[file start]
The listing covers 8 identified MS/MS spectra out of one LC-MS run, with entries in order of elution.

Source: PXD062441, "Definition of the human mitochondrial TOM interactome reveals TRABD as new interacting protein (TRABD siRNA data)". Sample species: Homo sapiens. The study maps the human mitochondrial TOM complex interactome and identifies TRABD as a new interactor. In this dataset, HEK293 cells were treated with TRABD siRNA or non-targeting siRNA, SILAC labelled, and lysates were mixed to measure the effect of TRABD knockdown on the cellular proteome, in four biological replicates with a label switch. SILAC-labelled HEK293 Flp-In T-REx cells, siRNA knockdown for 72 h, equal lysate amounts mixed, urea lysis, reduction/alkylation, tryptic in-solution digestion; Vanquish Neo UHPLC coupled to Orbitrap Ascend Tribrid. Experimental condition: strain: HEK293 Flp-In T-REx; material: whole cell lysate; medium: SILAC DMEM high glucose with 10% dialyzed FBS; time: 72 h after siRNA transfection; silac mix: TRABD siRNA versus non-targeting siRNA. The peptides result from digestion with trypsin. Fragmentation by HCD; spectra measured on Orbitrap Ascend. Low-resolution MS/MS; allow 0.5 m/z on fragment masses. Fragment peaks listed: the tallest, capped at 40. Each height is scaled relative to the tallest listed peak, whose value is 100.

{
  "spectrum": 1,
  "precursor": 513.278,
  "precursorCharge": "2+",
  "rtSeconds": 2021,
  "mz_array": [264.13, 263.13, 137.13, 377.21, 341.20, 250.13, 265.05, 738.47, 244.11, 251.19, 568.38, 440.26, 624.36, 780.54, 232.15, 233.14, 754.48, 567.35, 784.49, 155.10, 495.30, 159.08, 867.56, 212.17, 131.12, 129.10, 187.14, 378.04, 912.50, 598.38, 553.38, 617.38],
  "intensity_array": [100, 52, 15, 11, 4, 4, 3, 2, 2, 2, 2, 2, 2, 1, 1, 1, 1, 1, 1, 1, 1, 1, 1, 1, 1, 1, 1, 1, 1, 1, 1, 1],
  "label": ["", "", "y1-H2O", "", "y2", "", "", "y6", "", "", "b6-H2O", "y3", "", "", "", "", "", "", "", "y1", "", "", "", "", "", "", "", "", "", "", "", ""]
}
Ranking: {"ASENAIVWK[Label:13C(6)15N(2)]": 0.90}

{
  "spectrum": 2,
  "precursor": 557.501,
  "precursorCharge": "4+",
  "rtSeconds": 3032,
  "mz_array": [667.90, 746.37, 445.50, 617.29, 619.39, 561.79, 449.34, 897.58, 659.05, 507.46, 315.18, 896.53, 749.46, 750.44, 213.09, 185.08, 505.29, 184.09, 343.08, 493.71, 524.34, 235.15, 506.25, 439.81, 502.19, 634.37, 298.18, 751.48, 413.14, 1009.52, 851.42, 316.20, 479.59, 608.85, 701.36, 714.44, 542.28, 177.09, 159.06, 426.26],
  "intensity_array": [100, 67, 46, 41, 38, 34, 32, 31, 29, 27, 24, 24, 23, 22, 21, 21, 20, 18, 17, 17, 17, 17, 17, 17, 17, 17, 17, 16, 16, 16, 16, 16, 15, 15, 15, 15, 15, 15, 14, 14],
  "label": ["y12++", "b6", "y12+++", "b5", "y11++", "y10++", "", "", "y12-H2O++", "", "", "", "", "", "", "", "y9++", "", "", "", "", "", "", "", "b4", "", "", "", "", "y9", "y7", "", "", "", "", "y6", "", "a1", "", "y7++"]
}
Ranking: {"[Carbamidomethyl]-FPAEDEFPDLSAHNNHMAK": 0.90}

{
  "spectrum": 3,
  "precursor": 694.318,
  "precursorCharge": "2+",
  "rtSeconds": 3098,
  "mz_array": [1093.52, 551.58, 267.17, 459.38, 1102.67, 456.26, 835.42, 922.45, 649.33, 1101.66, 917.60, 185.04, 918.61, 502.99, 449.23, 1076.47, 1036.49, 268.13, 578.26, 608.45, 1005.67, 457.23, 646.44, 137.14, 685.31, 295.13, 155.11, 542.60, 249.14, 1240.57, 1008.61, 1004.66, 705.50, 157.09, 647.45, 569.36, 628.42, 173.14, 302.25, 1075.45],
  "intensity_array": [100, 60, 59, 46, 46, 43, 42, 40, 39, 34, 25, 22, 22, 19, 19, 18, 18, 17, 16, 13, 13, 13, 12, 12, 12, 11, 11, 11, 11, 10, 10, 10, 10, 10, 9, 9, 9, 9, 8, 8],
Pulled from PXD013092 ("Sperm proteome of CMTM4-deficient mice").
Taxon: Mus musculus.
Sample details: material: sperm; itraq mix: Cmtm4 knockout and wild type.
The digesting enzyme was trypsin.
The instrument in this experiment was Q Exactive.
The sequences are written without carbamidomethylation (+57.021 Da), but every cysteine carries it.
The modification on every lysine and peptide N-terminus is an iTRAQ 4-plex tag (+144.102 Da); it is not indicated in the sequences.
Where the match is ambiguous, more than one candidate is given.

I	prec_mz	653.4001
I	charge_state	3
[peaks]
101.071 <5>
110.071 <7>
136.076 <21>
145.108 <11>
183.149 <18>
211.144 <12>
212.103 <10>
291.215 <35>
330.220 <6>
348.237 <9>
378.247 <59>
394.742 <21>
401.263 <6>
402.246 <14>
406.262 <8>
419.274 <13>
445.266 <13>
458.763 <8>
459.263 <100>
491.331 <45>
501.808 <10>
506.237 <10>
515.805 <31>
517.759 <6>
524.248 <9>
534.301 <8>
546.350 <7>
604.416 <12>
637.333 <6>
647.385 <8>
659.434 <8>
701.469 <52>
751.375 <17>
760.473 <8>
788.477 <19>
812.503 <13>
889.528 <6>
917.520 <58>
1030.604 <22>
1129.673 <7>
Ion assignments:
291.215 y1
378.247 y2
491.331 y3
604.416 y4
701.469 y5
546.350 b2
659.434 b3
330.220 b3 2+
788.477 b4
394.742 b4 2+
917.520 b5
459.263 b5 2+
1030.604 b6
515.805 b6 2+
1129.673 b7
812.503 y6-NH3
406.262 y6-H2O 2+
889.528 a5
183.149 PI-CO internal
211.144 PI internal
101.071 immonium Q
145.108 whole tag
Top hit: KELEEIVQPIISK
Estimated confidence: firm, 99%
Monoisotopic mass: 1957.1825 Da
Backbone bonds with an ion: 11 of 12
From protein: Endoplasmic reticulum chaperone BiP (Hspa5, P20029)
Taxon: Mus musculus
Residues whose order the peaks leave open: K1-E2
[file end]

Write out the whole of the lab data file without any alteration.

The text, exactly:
The listing covers 8 identified MS/MS spectra out of one LC-MS run, with entries in order of elution.

Source: PXD062441, "Definition of the human mitochondrial TOM interactome reveals TRABD as new interacting protein (TRABD siRNA data)". Sample species: Homo sapiens. The study maps the human mitochondrial TOM complex interactome and identifies TRABD as a new interactor. In this dataset, HEK293 cells were treated with TRABD siRNA or non-targeting siRNA, SILAC labelled, and lysates were mixed to measure the effect of TRABD knockdown on the cellular proteome, in four biological replicates with a label switch. SILAC-labelled HEK293 Flp-In T-REx cells, siRNA knockdown for 72 h, equal lysate amounts mixed, urea lysis, reduction/alkylation, tryptic in-solution digestion; Vanquish Neo UHPLC coupled to Orbitrap Ascend Tribrid. Experimental condition: strain: HEK293 Flp-In T-REx; material: whole cell lysate; medium: SILAC DMEM high glucose with 10% dialyzed FBS; time: 72 h after siRNA transfection; silac mix: TRABD siRNA versus non-targeting siRNA. The peptides result from digestion with trypsin. Fragmentation by HCD; spectra measured on Orbitrap Ascend. Low-resolution MS/MS; allow 0.5 m/z on fragment masses. Fragment peaks listed: the tallest, capped at 40. Each height is scaled relative to the tallest listed peak, whose value is 100.

{
  "spectrum": 1,
  "precursor": 513.278,
  "precursorCharge": "2+",
  "rtSeconds": 2021,
  "mz_array": [264.13, 263.13, 137.13, 377.21, 341.20, 250.13, 265.05, 738.47, 244.11, 251.19, 568.38, 440.26, 624.36, 780.54, 232.15, 233.14, 754.48, 567.35, 784.49, 155.10, 495.30, 159.08, 867.56, 212.17, 131.12, 129.10, 187.14, 378.04, 912.50, 598.38, 553.38, 617.38],
  "intensity_array": [100, 52, 15, 11, 4, 4, 3, 2, 2, 2, 2, 2, 2, 1, 1, 1, 1, 1, 1, 1, 1, 1, 1, 1, 1, 1, 1, 1, 1, 1, 1, 1],
  "label": ["", "", "y1-H2O", "", "y2", "", "", "y6", "", "", "b6-H2O", "y3", "", "", "", "", "", "", "", "y1", "", "", "", "", "", "", "", "", "", "", "", ""]
}
Ranking: {"ASENAIVWK[Label:13C(6)15N(2)]": 0.90}

{
  "spectrum": 2,
  "precursor": 557.501,
  "precursorCharge": "4+",
  "rtSeconds": 3032,
  "mz_array": [667.90, 746.37, 445.50, 617.29, 619.39, 561.79, 449.34, 897.58, 659.05, 507.46, 315.18, 896.53, 749.46, 750.44, 213.09, 185.08, 505.29, 184.09, 343.08, 493.71, 524.34, 235.15, 506.25, 439.81, 502.19, 634.37, 298.18, 751.48, 413.14, 1009.52, 851.42, 316.20, 479.59, 608.85, 701.36, 714.44, 542.28, 177.09, 159.06, 426.26],
  "intensity_array": [100, 67, 46, 41, 38, 34, 32, 31, 29, 27, 24, 24, 23, 22, 21, 21, 20, 18, 17, 17, 17, 17, 17, 17, 17, 17, 17, 16, 16, 16, 16, 16, 15, 15, 15, 15, 15, 15, 14, 14],
  "label": ["y12++", "b6", "y12+++", "b5", "y11++", "y10++", "", "", "y12-H2O++", "", "", "", "", "", "", "", "y9++", "", "", "", "", "", "", "", "b4", "", "", "", "", "y9", "y7", "", "", "", "", "y6", "", "a1", "", "y7++"]
}
Ranking: {"[Carbamidomethyl]-FPAEDEFPDLSAHNNHMAK": 0.90}

{
  "spectrum": 3,
  "precursor": 694.318,
  "precursorCharge": "2+",
  "rtSeconds": 3098,
  "mz_array": [1093.52, 551.58, 267.17, 459.38, 1102.67, 456.26, 835.42, 922.45, 649.33, 1101.66, 917.60, 185.04, 918.61, 502.99, 449.23, 1076.47, 1036.49, 268.13, 578.26, 608.45, 1005.67, 457.23, 646.44, 137.14, 685.31, 295.13, 155.11, 542.60, 249.14, 1240.57, 1008.61, 1004.66, 705.50, 157.09, 647.45, 569.36, 628.42, 173.14, 302.25, 1075.45],
  "intensity_array": [100, 60, 59, 46, 46, 43, 42, 40, 39, 34, 25, 22, 22, 19, 19, 18, 18, 17, 16, 13, 13, 13, 12, 12, 12, 11, 11, 11, 11, 10, 10, 10, 10, 10, 9, 9, 9, 9, 8, 8],
Pulled from PXD013092 ("Sperm proteome of CMTM4-deficient mice").
Taxon: Mus musculus.
Sample details: material: sperm; itraq mix: Cmtm4 knockout and wild type.
The digesting enzyme was trypsin.
The instrument in this experiment was Q Exactive.
The sequences are written without carbamidomethylation (+57.021 Da), but every cysteine carries it.
The modification on every lysine and peptide N-terminus is an iTRAQ 4-plex tag (+144.102 Da); it is not indicated in the sequences.
Where the match is ambiguous, more than one candidate is given.

I	prec_mz	653.4001
I	charge_state	3
[peaks]
101.071 <5>
110.071 <7>
136.076 <21>
145.108 <11>
183.149 <18>
211.144 <12>
212.103 <10>
291.215 <35>
330.220 <6>
348.237 <9>
378.247 <59>
394.742 <21>
401.263 <6>
402.246 <14>
406.262 <8>
419.274 <13>
445.266 <13>
458.763 <8>
459.263 <100>
491.331 <45>
501.808 <10>
506.237 <10>
515.805 <31>
517.759 <6>
524.248 <9>
534.301 <8>
546.350 <7>
604.416 <12>
637.333 <6>
647.385 <8>
659.434 <8>
701.469 <52>
751.375 <17>
760.473 <8>
788.477 <19>
812.503 <13>
889.528 <6>
917.520 <58>
1030.604 <22>
1129.673 <7>
Ion assignments:
291.215 y1
378.247 y2
491.331 y3
604.416 y4
701.469 y5
546.350 b2
659.434 b3
330.220 b3 2+
788.477 b4
394.742 b4 2+
917.520 b5
459.263 b5 2+
1030.604 b6
515.805 b6 2+
1129.673 b7
812.503 y6-NH3
406.262 y6-H2O 2+
889.528 a5
183.149 PI-CO internal
211.144 PI internal
101.071 immonium Q
145.108 whole tag
Top hit: KELEEIVQPIISK
Estimated confidence: firm, 99%
Monoisotopic mass: 1957.1825 Da
Backbone bonds with an ion: 11 of 12
From protein: Endoplasmic reticulum chaperone BiP (Hspa5, P20029)
Taxon: Mus musculus
Residues whose order the peaks leave open: K1-E2